The deal is set to be the world's biggest ever by a blank check company.
WHAT IS GRAB?
Founded in 2012, Grab is Southeast Asia's largest startup and was valued at just over $16 billion last year. It launched as a Malaysia taxi-hailing service and has since expanded into food, grocery and parcel delivery to digital payments, lending and other financial services, calling itself a superapp.
Headquartered in Singapore, it operates across eight markets in the region, counting Indonesia as its biggest one. Grab's venture with Singapore Telecommunications won a digital bank license in Singapore last year.
Grab was thrust into the global spotlight in 2018 when Uber sold its Southeast Asian business to it and in return took a stake in the company.
Grab has about 7,000 employees and has tech centres in Singapore, Beijing, Seattle, Bangalore, Ho Chi Minh City and Club-Napoca in Romania.
GRAB'S FINANCIAL BACKERS
Grab has raised about $12 billion so far from the likes of Japan's Softbank Group Corp and MUFG and China's Didi Chuxing. Its investors range from venture and hedge funds to automobile companies and other ride-hailing firms, and include:
Uber Technologies, Booking Holdings, China Investment Corporation, Coatue Management, GGV Capital, Hillhouse Capital, Hyundai Motor Company, Invesco Ltd, Microsoft Corp, Ping An Capital, Toyota Motor Corp, Tiger Global, Vertex Ventures Holdings and Yamaha Motor Co..
As part of the listing, new investors will include Temasek Holdings, BlackRock, Fidelity International, Abu Dhabi's Mubadala and Malaysia's Permodalan Nasional Bhd
WHO DOES IT COMPETE WITH?
Indonesian ride-hailing and payments firm Gojek is Grab's biggest competitor. Gojek and the country's leading e-commerce business Tokopedia are close to a merger ahead of a planned listing.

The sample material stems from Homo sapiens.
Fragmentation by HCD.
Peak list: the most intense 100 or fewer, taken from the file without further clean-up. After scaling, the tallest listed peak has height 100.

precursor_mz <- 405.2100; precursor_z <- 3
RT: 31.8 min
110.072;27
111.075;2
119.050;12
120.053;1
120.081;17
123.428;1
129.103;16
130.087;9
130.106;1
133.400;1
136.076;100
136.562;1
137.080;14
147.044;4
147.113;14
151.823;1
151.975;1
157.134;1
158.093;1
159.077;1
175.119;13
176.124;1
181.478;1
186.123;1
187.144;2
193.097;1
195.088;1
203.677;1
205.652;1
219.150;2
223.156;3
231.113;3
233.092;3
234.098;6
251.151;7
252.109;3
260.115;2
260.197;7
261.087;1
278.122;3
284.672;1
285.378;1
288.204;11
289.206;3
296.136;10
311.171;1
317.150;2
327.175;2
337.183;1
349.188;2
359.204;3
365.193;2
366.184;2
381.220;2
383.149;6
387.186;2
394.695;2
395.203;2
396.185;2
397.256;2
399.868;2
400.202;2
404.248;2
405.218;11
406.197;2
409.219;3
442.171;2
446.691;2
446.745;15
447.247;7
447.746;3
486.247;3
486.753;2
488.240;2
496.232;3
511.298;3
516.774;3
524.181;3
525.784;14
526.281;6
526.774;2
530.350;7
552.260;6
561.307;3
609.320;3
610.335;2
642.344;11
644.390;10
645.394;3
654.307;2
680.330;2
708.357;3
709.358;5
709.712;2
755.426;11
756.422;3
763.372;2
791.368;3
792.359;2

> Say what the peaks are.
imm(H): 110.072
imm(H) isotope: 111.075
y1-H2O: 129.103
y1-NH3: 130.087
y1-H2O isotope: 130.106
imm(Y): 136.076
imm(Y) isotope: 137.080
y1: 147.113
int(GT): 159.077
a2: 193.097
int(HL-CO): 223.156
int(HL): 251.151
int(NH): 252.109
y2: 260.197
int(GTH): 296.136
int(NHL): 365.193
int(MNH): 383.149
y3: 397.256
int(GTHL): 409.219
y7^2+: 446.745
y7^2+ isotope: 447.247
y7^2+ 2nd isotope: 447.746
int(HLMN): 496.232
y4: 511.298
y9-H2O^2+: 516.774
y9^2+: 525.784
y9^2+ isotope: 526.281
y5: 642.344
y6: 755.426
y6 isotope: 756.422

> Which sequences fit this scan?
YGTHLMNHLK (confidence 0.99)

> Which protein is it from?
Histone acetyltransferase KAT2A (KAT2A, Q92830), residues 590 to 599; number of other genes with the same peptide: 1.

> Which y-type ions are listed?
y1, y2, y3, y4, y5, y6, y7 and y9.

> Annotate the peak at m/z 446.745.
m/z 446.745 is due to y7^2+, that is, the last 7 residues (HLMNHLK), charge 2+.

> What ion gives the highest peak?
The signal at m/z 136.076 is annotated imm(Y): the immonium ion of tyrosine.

Singapore-based Sea, which has e-commerce, gaming and a digital payments business, is also muscling into food delivery and financial services in Indonesia. Sea won a digital bank license in Singapore.
Grab is also likely to increasingly start competing with banks as it expands its financial services.
It also competes with the likes of delivery companies such as FoodPanda and Deliveroo.
WHAT ARE ITS FINANCIALS?
Grab's net revenue surged 70% last year and it saw its delivery business emerge as its biggest segment as more consumers shifted to online food delivery during the pandemic. Its ride-hailing business is breaking even in all its operating markets, including Indonesia.
Grab reported adjusted net revenue of $1.6 billion in 2020 and expects this to rise to $4.5 billion in 2023. It expects to turn positive on an earnings before interest, taxes, depreciation, and amortization basis in 2023.
In February, it raised $2 billion from a term loan and holds about $5 billion in cash reserves.
WHO ARE ITS KEY EXECUTIVES?
Anthony Tan, 39, is the company's CEO and co-founder.
Hooi Ling Tan is the other co-founder and overseas Grab's operations, including corporate strategy and technology.
Both Tans, unrelated, met at Harvard Business School where they conceived the idea of the ride-hailing company.
Grab's president is Ming Maa, a prominent dealmaker from SoftBank, who joined the company in 2016.
(Reporting by Aradhana Aravindan in Singapore; Editing by Anshuman Daga and Susan Fenton)